Thursday, August 23, 2018

What I'm consuming #3


The Wilderness - Jon Favreau the former speechwriter for President Obama, gives a history of the Democratic party, a diagnosis of what went wrong in 2016, and, with the help of experts, voters, and politicians, a plan of action. As an analysis and a history, I think the podcast does a really good job. But as we run through the Democratic party's laundry list of problems, not to mention the varied interests of the different groups that make up the Democratic coalition, I find myself growing increasingly worried, and I'm not seeing a clear way out of the wilderness. But that's why it's called "The Wilderness": I suppose the goal of the podcast is to bring in lots of different perspectives and reflect on the party's issues. Something tells me, though, that I may leave the podcast with more worries than I came in with. 
The Democratic party 
has problems that are many and deep: in branding itself; in dealing with a stupid electorate (who wants universal healthcare yet doesn't); and in dealing with an intransigent Republican party that does a good job at making the Democrats look bad. Right now, going into the 2018 elections, all they have to work with is anti-Trump fervor and the reputation of being the less corrupt party. I’d be surprised if they have a unified message going into 2020. 

Longform Podcast interview with Nathaniel Rich - This podcast interview compelled me to read Rich’s New York Times Magazine piece on climate change, which took up the whole issue, and which I initially put to the side because climate change stories depress the hell out of me. I thought about this a good deal: Here I am, someone who wrote a book partly about climate change, and I'm not at all eager to read an important story on climate change. This got me thinking of the average reader, who is probably even less willing to the read this story. Climate change is, I think, increasingly something we try to keep out of sight and out of mind. I think if we had a more proactive approach to the problem, we'd do better to face our fears in the face, but so long as our government does next to nothing, we have cause to sweep our shame, fear, and disappointment under a rug of apathy.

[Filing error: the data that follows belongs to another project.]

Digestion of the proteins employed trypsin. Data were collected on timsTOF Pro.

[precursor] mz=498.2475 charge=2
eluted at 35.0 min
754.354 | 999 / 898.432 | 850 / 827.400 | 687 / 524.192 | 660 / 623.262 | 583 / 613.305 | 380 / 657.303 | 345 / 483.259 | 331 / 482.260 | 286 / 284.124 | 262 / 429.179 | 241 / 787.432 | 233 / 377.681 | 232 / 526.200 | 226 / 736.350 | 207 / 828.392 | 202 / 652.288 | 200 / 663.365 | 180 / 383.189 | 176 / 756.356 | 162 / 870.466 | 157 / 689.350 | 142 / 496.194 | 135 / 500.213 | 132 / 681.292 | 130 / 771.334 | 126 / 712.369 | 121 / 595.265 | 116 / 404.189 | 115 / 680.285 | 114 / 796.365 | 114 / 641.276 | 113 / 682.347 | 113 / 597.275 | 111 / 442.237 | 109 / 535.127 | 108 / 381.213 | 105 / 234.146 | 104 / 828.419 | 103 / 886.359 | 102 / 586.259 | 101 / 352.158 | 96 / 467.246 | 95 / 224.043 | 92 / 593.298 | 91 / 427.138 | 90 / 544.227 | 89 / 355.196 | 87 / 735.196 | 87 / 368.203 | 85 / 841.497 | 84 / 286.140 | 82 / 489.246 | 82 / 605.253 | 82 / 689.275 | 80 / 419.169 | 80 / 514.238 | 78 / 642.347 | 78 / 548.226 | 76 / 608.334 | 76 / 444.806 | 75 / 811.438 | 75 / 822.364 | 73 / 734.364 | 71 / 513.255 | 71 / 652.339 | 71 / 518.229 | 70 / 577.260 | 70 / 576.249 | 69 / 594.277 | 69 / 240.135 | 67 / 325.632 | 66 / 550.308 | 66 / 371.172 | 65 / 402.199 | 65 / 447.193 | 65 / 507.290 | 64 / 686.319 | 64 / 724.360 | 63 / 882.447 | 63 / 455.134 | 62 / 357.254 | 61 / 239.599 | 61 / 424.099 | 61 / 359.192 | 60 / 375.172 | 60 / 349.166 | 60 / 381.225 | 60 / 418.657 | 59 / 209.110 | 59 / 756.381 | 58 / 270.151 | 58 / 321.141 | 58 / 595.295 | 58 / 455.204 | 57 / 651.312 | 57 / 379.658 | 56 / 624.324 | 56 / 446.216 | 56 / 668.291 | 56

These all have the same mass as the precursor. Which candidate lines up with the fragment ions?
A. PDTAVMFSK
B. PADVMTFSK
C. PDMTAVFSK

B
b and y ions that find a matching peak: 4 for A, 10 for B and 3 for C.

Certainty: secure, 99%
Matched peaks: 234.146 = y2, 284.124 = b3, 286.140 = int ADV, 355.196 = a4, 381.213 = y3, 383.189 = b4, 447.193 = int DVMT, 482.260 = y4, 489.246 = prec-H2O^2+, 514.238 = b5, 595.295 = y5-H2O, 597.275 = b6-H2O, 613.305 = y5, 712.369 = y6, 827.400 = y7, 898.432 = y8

Anyhow, I liked how Rich handles his subject with care (both in the podcast and article), but also with unwavering moral clarity. In the interview, he dutifully condemns the modern-day Republican party and fossil fuel companies for their self-interested and unforgivable distortion of the truth.

Revisionist History - I binge-listened to seasons two and three, which are remarkable. Gladwell has a knack for finding one interesting story or character and then zooming out to tell a broader story about the country. 

The Rewatchables (Silence of the Lambs, Jerry Maguire, and Any Given Sunday) - I really enjoy listening to Bill Simmons and his smart friends break down popular nineties movies.


Who Is America?, Showtime - I have a weakness for Sacha Baron Cohen. My favorite character is Dr. Nira Cain-N'Degeocello, a self-hating cisgender gender studies professor at Reed College, whose function is to expose the ridiculous extremes of the far left and the out-of-touchness of his gullible right-leaning subjects. I’m not sure if I get much out of his Billy Wayne Ruddick Jr. character. The utility of Cohen's movies and shows is in exposing the ridiculousness of our thought leaders; with Billy Wayne, Cohen makes them look reasonable. (i.e. Corey Lewandowski)  

Death of Stalin - As a big fan of Veep, The Thick of It, and In The Loop, I was really looking forward to Iannucci's latest, but the laughs didn’t come often enough, and the movie's plot never caught my interest.

Wild, Wild Country, Netflix - Sheela is a mostly-likable psychopath and gurus always let you down. I enjoyed every minute of this.